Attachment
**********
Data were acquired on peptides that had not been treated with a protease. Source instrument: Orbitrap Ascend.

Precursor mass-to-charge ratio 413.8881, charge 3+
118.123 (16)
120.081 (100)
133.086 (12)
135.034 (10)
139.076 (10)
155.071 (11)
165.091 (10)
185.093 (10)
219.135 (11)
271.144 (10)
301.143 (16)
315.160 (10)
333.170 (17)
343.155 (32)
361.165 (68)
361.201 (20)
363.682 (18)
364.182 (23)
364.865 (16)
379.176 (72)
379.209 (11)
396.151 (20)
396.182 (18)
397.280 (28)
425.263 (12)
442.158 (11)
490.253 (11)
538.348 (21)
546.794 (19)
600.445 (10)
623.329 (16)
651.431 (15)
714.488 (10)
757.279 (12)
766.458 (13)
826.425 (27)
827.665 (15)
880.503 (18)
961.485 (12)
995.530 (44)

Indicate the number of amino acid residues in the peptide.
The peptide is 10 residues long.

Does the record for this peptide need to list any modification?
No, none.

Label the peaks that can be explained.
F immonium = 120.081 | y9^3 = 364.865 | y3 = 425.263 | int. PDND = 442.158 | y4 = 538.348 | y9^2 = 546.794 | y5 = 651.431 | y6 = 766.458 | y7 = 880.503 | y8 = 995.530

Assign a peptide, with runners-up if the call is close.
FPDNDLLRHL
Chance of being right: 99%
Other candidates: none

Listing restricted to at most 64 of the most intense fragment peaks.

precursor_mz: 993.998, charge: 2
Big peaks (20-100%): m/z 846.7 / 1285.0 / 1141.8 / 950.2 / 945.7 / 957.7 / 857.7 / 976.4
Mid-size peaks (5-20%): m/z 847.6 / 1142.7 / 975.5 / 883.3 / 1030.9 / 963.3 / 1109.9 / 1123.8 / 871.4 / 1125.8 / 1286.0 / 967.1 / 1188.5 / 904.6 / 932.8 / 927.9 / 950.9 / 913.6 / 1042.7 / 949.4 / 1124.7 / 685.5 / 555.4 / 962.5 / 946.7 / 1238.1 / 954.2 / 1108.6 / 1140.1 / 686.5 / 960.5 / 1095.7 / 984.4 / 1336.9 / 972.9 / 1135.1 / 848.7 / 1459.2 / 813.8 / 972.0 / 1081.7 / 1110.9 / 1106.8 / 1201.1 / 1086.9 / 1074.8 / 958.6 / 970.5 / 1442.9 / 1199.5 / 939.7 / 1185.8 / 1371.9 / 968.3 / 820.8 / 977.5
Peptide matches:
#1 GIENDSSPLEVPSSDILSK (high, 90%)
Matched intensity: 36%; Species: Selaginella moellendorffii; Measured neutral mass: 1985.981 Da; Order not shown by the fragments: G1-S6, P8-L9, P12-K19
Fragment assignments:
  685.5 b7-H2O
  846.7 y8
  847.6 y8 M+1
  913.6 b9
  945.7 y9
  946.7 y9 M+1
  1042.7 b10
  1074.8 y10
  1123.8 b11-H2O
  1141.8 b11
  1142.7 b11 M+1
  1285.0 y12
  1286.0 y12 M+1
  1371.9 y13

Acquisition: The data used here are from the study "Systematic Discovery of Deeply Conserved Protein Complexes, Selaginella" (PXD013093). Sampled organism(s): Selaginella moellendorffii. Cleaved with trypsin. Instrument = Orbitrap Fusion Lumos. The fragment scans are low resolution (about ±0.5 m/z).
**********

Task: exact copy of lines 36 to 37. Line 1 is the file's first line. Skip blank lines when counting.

757.279 (12)
766.458 (13)